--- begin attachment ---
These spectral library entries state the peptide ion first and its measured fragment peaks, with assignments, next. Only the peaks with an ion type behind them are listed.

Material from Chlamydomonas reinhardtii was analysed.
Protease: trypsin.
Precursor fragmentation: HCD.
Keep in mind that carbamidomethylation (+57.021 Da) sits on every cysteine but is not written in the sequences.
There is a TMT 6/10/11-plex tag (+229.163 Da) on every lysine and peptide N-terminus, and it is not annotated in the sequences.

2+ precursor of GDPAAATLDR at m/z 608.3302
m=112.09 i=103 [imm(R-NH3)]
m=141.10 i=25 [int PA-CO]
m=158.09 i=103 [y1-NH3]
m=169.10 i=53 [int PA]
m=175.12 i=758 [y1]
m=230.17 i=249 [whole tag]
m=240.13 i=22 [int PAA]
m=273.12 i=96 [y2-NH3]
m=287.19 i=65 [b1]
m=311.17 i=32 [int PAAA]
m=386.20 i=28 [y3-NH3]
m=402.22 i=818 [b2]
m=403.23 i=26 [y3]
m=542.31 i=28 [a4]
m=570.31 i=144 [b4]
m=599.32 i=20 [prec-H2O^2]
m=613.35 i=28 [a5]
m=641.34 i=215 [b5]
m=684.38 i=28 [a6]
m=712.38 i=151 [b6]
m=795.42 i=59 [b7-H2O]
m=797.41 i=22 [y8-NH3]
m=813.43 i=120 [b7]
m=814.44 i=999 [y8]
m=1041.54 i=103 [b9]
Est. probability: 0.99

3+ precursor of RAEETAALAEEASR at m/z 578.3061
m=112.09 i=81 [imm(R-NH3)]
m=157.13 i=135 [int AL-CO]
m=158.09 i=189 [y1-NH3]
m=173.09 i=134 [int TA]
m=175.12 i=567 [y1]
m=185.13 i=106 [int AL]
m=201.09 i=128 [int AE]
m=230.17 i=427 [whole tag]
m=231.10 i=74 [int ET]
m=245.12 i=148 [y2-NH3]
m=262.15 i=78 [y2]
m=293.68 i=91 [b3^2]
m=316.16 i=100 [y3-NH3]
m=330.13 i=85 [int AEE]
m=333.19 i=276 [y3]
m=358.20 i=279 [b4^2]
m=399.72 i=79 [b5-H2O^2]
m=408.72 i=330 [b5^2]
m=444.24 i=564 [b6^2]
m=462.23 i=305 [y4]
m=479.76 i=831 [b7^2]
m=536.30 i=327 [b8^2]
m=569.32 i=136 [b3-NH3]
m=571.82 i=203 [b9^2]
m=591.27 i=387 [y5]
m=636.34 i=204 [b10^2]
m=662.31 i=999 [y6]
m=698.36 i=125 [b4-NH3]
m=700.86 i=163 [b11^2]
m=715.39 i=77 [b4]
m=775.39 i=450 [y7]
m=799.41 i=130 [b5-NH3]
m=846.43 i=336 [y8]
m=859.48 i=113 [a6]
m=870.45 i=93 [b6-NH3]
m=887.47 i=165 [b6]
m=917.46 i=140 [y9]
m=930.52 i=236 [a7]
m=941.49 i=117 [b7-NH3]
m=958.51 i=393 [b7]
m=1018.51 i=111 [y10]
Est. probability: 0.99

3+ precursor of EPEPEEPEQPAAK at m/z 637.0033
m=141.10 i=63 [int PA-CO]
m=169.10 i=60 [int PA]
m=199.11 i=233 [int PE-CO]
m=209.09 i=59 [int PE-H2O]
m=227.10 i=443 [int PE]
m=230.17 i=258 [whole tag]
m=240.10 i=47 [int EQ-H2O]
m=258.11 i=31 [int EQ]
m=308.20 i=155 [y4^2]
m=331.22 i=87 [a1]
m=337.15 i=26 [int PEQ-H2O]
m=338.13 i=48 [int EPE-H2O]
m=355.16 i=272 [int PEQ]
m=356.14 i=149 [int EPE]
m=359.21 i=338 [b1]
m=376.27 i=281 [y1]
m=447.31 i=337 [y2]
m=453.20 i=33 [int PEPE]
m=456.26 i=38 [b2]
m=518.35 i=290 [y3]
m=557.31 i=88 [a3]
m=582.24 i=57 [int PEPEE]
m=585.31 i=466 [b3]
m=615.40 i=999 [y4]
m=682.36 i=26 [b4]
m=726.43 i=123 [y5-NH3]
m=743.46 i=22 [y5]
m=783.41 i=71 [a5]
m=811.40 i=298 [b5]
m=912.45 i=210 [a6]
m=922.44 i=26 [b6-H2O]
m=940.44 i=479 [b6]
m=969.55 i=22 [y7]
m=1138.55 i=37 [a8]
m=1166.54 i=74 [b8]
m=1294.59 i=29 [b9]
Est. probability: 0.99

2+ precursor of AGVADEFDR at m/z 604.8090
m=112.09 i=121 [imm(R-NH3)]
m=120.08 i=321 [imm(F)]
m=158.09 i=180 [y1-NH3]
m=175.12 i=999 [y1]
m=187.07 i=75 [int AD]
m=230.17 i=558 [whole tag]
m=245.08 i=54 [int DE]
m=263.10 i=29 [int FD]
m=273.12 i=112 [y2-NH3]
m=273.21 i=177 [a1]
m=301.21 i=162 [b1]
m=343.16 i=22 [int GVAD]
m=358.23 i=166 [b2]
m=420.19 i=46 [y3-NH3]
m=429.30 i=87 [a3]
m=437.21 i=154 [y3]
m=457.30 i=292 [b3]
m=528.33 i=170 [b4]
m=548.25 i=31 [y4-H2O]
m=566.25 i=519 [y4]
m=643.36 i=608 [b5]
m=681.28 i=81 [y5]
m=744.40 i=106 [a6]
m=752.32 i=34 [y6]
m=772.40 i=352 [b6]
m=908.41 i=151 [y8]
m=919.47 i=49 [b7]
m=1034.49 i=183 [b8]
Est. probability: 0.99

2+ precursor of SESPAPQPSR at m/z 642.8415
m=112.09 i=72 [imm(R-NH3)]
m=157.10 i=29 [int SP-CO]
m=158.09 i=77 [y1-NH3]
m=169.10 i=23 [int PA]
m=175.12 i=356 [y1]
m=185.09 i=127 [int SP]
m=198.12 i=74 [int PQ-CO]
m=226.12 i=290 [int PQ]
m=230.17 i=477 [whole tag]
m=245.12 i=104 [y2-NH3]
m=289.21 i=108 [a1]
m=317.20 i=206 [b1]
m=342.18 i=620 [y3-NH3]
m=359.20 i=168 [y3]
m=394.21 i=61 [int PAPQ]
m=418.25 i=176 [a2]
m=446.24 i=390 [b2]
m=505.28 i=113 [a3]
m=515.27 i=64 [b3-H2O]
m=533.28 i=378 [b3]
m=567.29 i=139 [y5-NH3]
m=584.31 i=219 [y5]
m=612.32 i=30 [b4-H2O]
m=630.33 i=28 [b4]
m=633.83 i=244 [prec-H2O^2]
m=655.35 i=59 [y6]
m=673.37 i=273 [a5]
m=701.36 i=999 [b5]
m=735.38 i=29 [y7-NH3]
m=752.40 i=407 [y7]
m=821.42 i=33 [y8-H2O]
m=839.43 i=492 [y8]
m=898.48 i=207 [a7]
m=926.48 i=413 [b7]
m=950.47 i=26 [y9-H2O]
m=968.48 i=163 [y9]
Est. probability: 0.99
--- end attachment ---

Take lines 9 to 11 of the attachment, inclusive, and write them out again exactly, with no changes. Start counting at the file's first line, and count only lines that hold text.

m=141.10 i=25 [int PA-CO]
m=158.09 i=103 [y1-NH3]
m=169.10 i=53 [int PA]